After the first hour on Zoom, my thoughts were:
1. This is incredibly well done and powerful, two days isn’t enough
2. I’m an overpaid fish fixer
3. Rain Man’s office is impeccably clean
It’s hard to overstate the quality of the course. The content is historical, instructive, and interactive. Our facilitators did an excellent job of engaging the participants in a thoughtful way with accessible analogies and specific examples of legislation, facts, and experiences. If you’re looking for emotional click bait, you won’t find it. The breakout sessions allowed us to interact with the other participants, who were a mix of ages and races, and produced ideas for general discussion. The “lectures” were full of information which you sort of knew, but the course brings up facts not often mentioned, and places them in a different perspective to call up the basic question: are we, or have we ever been, equitable as a country? The answer is uncomfortable and revealing, but is a starting point for understanding and reconciliation which I didn’t fully have before taking this course.
The highest praise I can give is that I will take the course again. And, I’ve sent links to REI to anyone who will listen, and encouraged my family to take it as well. You can’t really explain to people what they will get out of the course, but an understanding of historical inequity is the best description I have come up with. I’m glad Hot Tub encouraged PAX to take the course, I’ll add my voice to his and others to recommend it”. – El Guapo
“We possess a sad history around the ways our society treated minorities in general and Native Americans and Blacks in particular. REI helped me reflect on how that history shaped the world we live in today. It helped me better understand while we made tremendous progress, we also have a lot of work to do. I am optimistic and hopeful for our future that through dialogue and interaction, educational efforts such as REI, and the structure of our great country, warts and all, we will continue to make progress to help our black brothers and sisters and others marginalized to feel equal opportunity to achieve the American Dream as well.” – Science & Math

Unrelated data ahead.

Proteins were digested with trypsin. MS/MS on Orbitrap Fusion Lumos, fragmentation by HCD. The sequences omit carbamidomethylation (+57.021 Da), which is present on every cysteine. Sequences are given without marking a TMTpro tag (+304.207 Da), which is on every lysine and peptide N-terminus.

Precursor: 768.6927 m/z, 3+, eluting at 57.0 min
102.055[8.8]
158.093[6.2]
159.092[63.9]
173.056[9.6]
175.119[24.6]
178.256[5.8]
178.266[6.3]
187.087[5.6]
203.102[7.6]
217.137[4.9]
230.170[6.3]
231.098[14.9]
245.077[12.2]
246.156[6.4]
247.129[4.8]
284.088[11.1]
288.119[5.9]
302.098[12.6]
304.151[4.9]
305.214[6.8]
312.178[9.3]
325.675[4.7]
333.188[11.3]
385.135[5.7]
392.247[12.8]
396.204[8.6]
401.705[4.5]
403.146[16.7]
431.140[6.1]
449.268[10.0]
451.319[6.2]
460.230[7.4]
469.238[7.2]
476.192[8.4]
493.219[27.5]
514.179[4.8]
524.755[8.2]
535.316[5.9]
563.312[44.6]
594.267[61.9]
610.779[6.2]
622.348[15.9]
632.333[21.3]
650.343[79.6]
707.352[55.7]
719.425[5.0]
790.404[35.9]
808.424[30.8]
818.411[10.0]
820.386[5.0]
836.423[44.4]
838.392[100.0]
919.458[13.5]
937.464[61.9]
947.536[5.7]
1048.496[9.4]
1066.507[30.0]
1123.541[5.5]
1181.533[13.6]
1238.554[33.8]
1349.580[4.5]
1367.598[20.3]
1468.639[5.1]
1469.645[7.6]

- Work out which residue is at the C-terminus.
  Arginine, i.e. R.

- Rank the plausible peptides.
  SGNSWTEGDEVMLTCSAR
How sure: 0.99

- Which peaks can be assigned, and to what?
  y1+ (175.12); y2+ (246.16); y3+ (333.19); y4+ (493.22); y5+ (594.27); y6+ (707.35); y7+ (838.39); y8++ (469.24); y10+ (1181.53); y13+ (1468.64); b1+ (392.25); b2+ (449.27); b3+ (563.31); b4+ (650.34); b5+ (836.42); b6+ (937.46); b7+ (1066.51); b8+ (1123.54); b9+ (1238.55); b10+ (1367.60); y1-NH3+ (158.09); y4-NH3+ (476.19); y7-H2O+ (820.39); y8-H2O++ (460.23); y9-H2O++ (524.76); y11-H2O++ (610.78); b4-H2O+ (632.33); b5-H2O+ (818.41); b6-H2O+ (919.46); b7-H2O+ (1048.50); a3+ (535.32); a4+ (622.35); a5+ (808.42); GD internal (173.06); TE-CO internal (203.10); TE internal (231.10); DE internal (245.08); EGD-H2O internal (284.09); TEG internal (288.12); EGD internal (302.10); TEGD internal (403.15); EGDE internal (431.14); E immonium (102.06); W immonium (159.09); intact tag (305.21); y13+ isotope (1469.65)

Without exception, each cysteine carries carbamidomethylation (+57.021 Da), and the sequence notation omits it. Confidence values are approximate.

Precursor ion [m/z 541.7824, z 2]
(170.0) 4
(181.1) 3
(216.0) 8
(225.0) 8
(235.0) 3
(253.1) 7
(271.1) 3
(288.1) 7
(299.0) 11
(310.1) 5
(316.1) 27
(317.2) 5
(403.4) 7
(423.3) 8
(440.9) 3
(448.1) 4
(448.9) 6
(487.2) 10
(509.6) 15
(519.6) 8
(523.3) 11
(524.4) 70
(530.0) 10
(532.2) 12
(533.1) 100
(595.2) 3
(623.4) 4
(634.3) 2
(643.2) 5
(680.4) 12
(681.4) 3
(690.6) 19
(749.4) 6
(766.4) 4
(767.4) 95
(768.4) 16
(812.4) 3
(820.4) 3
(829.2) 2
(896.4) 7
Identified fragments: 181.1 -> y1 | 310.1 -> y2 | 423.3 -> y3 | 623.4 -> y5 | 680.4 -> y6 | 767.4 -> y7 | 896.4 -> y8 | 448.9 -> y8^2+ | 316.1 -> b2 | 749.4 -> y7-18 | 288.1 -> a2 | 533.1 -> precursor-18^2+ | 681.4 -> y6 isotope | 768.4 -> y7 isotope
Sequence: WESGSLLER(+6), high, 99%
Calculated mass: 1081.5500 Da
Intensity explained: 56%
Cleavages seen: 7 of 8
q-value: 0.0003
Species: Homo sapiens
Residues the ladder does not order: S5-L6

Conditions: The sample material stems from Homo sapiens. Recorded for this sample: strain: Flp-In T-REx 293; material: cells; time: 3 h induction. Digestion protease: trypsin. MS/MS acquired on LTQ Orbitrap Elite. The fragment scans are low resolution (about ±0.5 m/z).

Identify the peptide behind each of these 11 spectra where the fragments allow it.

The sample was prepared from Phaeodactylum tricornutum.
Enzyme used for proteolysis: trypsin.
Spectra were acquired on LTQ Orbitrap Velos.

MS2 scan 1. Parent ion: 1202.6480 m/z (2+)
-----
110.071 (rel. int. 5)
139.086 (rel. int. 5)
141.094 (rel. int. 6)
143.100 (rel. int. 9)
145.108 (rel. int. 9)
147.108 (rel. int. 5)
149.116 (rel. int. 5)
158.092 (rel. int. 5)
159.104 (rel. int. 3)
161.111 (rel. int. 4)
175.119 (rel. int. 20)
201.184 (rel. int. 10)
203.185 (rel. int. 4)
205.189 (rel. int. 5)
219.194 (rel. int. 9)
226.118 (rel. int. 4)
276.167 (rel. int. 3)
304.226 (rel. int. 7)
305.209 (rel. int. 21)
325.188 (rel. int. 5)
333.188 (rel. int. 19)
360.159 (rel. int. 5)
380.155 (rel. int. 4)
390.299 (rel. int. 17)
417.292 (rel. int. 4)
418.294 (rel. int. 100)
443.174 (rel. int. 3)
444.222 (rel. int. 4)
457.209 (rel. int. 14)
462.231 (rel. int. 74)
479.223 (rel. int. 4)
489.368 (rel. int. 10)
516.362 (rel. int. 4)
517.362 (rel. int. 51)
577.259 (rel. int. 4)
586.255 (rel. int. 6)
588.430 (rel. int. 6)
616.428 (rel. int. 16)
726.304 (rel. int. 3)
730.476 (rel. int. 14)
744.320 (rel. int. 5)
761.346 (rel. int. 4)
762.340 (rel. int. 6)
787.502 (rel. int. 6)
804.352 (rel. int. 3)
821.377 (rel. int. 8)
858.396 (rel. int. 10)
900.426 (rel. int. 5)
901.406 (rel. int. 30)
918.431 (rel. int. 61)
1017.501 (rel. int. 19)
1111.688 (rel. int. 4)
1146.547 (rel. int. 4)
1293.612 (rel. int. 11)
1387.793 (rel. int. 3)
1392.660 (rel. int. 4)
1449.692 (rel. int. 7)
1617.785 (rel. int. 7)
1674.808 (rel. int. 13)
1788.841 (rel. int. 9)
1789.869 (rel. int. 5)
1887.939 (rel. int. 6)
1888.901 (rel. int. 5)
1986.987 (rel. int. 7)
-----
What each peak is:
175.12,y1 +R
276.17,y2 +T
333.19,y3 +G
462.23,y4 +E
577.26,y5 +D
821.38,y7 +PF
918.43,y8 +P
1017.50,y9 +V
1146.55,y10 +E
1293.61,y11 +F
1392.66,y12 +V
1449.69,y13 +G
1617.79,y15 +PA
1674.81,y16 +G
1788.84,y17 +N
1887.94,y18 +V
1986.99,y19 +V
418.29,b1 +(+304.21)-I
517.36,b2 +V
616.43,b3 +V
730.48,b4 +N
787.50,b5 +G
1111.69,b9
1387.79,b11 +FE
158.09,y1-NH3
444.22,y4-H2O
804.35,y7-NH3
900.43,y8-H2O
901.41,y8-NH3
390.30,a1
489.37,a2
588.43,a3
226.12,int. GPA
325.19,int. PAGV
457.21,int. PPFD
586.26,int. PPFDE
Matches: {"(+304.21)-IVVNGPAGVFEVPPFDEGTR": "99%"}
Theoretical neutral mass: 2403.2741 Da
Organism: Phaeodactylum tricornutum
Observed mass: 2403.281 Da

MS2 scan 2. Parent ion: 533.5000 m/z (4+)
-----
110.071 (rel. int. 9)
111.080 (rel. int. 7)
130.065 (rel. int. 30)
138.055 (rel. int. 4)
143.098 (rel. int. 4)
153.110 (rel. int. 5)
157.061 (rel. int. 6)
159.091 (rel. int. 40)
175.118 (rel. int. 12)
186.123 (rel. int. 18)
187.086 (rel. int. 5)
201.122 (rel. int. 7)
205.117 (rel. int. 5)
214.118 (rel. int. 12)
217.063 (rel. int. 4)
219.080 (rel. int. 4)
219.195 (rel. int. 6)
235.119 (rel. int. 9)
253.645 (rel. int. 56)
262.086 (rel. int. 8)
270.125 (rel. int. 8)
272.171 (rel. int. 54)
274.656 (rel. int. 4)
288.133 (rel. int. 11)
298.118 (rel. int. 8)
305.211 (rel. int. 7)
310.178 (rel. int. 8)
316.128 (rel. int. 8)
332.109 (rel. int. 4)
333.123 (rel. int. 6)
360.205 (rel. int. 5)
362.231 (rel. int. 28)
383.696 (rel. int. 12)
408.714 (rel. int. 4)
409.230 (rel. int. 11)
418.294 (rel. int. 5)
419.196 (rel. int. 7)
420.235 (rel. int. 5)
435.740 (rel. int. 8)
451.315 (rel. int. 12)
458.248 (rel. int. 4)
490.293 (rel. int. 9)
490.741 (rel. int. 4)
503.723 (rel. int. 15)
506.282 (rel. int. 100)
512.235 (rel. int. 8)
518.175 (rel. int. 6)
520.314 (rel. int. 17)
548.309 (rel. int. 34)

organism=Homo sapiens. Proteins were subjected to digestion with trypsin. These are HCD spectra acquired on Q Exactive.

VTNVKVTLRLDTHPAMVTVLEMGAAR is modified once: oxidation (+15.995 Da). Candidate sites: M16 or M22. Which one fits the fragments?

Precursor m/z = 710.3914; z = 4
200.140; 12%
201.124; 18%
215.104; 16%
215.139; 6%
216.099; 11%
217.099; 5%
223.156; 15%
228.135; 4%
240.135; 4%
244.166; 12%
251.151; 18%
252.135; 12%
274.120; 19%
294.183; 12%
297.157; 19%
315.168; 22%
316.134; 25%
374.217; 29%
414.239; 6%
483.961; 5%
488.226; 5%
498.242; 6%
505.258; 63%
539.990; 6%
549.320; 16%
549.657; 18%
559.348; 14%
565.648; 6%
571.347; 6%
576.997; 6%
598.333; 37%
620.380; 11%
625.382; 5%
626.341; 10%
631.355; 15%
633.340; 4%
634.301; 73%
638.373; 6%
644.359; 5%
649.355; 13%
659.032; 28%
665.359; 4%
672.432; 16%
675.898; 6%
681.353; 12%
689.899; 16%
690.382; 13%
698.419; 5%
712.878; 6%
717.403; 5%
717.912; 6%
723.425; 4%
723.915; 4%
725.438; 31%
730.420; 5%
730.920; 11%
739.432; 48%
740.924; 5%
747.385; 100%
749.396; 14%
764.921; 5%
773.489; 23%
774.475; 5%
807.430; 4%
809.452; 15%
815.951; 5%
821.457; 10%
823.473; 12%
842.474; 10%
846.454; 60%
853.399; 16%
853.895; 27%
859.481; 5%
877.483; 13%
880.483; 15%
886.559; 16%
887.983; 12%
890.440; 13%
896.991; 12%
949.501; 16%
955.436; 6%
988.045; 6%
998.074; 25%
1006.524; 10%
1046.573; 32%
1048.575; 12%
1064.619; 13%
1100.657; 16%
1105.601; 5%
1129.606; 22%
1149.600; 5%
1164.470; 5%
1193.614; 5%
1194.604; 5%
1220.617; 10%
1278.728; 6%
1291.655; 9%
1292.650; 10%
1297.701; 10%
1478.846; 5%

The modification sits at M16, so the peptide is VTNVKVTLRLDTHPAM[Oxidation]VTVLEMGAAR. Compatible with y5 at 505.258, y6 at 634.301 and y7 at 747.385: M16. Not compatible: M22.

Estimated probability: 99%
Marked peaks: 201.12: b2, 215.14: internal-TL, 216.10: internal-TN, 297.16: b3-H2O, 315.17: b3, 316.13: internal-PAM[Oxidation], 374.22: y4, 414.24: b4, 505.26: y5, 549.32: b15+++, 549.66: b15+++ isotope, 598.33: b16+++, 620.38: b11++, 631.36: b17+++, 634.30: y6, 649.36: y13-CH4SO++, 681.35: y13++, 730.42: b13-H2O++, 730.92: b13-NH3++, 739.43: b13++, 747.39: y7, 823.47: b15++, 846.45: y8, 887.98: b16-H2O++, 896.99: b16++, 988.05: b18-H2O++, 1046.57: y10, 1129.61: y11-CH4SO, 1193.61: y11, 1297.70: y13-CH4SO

“The REI class opened my eyes to the pervasiveness & deep rooted systemic racism built into the history of our country. It’s a root cause of institutional barriers that prevent our African-American, Latino & other brothers & sisters from many opportunities. I had to wrestle with my own family’s experience with racism that initially prevented my father from being passed over for promotions & unable to get a loan to start a business due to the color of his skin. At the same time my occasional battles with racism seem to pale in comparison to the frequent & disproportionate policies & laws which African-Americans in particular have been subject to over hundreds of years. I felt the REI class reinforced my desire to take more intentional steps to stand up for justice & walk with my African-American brothers to fight for a more equitable way. A way that levels the playing field, keeps these issues front & center & leads to meaningful change. This is not an overnight process & I still have a ton to learn but I can no longer sit on the sidelines – I want to jump in, make a difference & invite others to join too.” – Hashbrown
“As a white man, I have found there is no better discussion-based class around America’s original sin, slavery, and the racist tendencies that have formed from that system. This class gently shifts the narrative to a place where whites and blacks can understand that diversity is good, but equity is greater and desperately needed.
Before I took REI, I was unaware of the equity-related issues in our country. I thought civil rights took care of that. I did not understand how I have benefitted over the years from this structure. For instance, I wondered from time to time why Sunday at 11 is the most segregated time of the week? But I never asked why? I took it as normal. That is not normal and it surely is not the Kingdom of God. Or why most guys in F3 are white? Why? It can’t just be because…
In all of that, I know men of F3 are striving to be better. Better with health, better with eating, better fathers, better husbands, better friends. If we are ever going to be better around color, this class is a must. Ask Don’t Fix It, Battery, Bike Shorts or any F3 man who has taken this class next time you are working out next to them”. – Hot Tub Time Machine